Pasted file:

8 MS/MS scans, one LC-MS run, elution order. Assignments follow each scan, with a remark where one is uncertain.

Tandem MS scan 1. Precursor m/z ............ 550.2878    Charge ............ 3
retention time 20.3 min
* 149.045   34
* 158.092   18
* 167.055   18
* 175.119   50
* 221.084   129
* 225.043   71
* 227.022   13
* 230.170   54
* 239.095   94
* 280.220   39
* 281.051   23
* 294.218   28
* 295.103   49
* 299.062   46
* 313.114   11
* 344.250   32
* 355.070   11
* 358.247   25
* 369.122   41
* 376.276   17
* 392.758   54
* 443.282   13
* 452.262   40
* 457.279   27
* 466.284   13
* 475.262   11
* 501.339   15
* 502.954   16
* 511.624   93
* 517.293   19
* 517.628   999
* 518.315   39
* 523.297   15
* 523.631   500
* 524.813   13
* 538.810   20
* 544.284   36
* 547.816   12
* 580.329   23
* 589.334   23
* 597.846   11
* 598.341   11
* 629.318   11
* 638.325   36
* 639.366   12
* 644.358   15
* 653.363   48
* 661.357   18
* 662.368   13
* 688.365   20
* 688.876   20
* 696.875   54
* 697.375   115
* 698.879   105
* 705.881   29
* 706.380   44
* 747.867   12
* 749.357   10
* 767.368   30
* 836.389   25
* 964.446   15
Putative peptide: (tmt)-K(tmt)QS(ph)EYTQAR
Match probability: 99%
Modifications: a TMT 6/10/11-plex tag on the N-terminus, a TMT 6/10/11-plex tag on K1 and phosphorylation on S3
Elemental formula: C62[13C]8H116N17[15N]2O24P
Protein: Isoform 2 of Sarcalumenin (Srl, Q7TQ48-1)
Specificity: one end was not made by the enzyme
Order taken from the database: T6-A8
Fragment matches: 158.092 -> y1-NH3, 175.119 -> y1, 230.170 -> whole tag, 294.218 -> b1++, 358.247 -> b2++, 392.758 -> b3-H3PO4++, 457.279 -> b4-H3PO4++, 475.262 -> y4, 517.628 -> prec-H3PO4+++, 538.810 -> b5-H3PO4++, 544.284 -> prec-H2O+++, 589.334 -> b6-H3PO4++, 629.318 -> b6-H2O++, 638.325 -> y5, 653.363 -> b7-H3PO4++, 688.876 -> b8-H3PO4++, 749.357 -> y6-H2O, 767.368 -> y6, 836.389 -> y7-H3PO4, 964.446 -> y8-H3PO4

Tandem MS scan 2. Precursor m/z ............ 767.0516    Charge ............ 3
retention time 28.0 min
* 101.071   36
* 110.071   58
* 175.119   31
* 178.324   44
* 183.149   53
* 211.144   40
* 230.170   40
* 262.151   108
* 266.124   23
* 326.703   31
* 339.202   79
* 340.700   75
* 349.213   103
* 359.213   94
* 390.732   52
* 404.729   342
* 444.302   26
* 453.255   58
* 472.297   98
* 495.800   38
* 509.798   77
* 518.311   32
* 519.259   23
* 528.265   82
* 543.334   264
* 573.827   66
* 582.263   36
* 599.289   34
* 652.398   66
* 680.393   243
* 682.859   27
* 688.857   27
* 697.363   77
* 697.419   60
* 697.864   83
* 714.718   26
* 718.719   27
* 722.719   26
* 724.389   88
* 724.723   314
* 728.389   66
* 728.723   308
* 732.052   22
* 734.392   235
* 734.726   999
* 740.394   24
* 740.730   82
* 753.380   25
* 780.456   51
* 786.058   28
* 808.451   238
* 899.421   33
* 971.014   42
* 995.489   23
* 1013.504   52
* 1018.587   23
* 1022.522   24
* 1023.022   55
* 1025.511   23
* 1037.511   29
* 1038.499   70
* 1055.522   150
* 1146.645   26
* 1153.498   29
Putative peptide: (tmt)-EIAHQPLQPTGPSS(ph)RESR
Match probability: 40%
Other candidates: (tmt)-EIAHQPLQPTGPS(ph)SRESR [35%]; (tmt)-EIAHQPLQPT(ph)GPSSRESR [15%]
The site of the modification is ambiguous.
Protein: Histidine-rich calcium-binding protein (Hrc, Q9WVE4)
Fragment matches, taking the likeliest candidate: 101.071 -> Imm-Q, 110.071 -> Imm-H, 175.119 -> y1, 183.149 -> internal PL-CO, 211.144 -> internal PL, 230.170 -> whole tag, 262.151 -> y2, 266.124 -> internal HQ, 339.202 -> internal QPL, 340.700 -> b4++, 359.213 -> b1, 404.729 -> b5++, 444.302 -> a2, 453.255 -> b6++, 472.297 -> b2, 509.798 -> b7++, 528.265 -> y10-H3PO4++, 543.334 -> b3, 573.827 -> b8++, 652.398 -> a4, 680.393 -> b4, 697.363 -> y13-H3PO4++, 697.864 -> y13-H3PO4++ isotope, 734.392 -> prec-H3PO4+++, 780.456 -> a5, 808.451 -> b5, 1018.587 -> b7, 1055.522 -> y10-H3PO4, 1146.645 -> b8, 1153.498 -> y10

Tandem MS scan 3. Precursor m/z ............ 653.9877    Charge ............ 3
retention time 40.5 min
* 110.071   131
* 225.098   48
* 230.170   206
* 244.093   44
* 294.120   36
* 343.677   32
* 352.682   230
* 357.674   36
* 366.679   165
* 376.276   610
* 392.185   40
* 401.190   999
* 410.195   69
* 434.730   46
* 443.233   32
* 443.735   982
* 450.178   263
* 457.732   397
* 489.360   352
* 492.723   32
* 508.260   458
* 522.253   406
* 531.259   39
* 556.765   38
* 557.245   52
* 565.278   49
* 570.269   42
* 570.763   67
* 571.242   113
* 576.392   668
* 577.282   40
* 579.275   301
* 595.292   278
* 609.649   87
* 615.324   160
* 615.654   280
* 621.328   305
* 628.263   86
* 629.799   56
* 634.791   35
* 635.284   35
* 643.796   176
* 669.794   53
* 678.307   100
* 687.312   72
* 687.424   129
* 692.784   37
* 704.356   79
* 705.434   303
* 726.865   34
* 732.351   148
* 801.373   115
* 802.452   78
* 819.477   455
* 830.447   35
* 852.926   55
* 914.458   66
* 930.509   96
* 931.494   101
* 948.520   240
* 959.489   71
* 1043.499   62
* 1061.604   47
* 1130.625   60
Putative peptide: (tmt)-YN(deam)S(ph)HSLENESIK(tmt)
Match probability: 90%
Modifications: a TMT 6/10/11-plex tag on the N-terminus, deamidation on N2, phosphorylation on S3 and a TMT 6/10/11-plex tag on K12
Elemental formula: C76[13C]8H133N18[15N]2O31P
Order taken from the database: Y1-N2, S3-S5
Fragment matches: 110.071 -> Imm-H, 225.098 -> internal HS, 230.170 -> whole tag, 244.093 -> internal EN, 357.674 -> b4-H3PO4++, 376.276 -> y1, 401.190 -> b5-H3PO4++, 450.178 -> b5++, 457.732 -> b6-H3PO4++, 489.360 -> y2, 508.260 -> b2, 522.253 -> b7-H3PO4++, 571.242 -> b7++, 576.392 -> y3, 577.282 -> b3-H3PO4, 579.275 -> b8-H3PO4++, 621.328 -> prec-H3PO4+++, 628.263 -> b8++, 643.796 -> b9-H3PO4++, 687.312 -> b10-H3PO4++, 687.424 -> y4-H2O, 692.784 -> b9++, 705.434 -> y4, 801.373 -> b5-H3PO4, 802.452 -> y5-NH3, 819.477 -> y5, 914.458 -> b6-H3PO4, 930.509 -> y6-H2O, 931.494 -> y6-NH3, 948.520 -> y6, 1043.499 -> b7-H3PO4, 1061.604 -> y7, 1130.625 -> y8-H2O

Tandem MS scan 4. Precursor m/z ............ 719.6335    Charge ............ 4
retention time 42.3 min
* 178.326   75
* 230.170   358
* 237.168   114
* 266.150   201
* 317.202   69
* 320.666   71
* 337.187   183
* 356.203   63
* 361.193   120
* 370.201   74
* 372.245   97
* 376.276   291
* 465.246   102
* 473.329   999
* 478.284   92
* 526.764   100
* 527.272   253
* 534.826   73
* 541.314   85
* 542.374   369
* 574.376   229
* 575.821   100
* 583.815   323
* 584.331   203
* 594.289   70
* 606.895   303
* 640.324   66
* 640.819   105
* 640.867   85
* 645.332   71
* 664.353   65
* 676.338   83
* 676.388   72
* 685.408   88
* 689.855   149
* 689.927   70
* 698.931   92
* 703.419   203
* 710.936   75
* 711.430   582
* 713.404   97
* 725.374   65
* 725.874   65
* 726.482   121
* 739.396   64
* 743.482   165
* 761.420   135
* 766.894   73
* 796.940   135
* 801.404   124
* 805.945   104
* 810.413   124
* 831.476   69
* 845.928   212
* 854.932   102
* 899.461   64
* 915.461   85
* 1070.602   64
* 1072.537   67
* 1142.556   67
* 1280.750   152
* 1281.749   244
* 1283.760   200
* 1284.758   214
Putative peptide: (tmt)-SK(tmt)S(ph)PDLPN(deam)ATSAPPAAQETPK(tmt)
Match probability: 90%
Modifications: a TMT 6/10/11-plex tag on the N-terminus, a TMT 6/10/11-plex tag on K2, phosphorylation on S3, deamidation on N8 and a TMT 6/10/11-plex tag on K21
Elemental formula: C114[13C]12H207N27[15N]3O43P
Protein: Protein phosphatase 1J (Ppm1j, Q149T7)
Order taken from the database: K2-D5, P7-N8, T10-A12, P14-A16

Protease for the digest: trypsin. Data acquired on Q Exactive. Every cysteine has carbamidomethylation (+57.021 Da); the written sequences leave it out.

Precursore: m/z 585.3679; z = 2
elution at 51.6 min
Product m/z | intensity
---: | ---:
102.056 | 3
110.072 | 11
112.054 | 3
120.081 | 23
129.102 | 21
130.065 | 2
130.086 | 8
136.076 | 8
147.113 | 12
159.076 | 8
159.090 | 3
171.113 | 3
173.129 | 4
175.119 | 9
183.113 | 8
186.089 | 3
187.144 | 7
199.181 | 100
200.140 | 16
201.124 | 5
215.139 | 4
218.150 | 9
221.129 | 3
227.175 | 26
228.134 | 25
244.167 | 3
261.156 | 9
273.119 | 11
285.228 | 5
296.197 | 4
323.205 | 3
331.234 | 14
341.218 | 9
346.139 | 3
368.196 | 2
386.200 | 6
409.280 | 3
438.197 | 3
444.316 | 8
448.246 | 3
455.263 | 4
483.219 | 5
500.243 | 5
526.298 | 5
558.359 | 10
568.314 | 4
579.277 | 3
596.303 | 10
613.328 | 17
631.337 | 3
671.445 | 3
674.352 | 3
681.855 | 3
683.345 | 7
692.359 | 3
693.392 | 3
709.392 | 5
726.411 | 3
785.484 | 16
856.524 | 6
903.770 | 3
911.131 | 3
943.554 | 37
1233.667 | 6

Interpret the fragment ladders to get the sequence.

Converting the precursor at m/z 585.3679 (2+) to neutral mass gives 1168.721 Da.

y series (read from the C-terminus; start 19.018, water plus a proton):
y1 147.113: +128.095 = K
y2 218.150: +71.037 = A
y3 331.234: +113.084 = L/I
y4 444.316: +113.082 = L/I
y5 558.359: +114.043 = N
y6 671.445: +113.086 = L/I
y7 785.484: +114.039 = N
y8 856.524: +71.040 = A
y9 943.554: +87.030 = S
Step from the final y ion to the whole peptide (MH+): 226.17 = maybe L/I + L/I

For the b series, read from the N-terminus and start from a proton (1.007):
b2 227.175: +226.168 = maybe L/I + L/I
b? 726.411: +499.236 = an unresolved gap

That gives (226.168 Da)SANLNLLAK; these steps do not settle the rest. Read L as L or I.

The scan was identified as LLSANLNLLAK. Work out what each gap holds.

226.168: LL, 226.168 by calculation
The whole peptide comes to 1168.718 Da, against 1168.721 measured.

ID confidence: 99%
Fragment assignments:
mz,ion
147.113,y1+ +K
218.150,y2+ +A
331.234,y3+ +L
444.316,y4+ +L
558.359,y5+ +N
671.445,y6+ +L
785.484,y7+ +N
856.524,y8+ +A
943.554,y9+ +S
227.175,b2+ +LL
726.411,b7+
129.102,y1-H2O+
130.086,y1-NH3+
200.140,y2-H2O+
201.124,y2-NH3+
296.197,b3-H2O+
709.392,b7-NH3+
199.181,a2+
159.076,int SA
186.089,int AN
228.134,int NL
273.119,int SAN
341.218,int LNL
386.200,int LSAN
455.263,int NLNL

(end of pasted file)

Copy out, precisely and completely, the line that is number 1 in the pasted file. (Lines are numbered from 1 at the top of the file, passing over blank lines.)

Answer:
8 MS/MS scans, one LC-MS run, elution order. Assignments follow each scan, with a remark where one is uncertain.